How to make a bug box

Do it:

Jan, Feb, Mar, Apr, May, Jun, Jul, Aug, Sep, Oct, Nov, Dec

Takes just:

two hours

Make a bug box for insects and give nature a helping hand within your garden. Using easy-to-find scraps of timber, old bamboo canes and old branches, it will cost you very little and provide the perfect habitat for beneficial insects such as spiders, ladybirds, lacewings and solitary bees.

You will need

  • Untreated timber
  • Hollow canes such as bamboo
  • Pieces of branch or other wood
  • Wood saw
  • 2.5cm nails and hammer
  • Drill and wood drill bit, screws
  • Screwdriver and self-tapping screw
  • Roof slate (optional)
  • Roof flashing (optional)
  • Clout nails (optional)
  • Wooden post (optional)
  • Self-tapping screw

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Make a box using untreated timber approximately 2cm thick. You will need two pieces of wood of equal length for the sides and a smaller piece for the base. If you're making a pitched roof you will need a protractor to measure 45° angles. Otherwise make a flat roof the same size as the base. 

Screw the pieces of wood together, leaving the front open. Paint the outside of the box with a weather-proof paint. If making a pitched roof, cut to size pieces of slate or similar material, and screw three holes in each one, where you want to attach it to the wood. Use clout nails to gently fix the slate to the wood. Cover the join at the top with roof flashing.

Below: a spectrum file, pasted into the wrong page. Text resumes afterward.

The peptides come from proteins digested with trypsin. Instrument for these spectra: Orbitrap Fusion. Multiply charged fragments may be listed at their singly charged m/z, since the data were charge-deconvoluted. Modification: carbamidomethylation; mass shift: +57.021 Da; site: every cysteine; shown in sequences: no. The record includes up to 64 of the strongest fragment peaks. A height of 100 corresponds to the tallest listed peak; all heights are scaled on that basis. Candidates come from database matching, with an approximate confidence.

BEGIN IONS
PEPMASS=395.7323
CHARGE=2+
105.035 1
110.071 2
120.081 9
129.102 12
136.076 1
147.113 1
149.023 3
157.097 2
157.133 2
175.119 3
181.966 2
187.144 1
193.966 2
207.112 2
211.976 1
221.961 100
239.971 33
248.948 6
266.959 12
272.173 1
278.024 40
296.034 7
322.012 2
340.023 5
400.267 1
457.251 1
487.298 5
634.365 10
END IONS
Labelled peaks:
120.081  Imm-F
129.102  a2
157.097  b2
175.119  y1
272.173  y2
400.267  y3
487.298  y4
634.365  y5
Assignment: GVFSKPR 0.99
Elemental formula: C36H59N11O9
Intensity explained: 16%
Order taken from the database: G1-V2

Cut hollow canes such as bamboo into short lengths to fit in your bug box, sanding off any rough edges. You could also drill holes in pieces of wood or branch, making your holes different sizes to suit different insects. Fit the canes and wood into your box.

Drill a hole into the back or the base of your box and fix it on to a fence or wooden post, using a self-tapping screw.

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Kate Bradbury

Kate Bradbury says

Birds such as tits and woodpeckers readily prey on bug boxes in winter, as they have learned to rely on them for an easy source of food. To prevent such attacks, move your bug box undercover. Ideally it needs to be cold and dry, so an unheated shed or greenhouse is ideal. Don’t forget to pop it back outside in spring.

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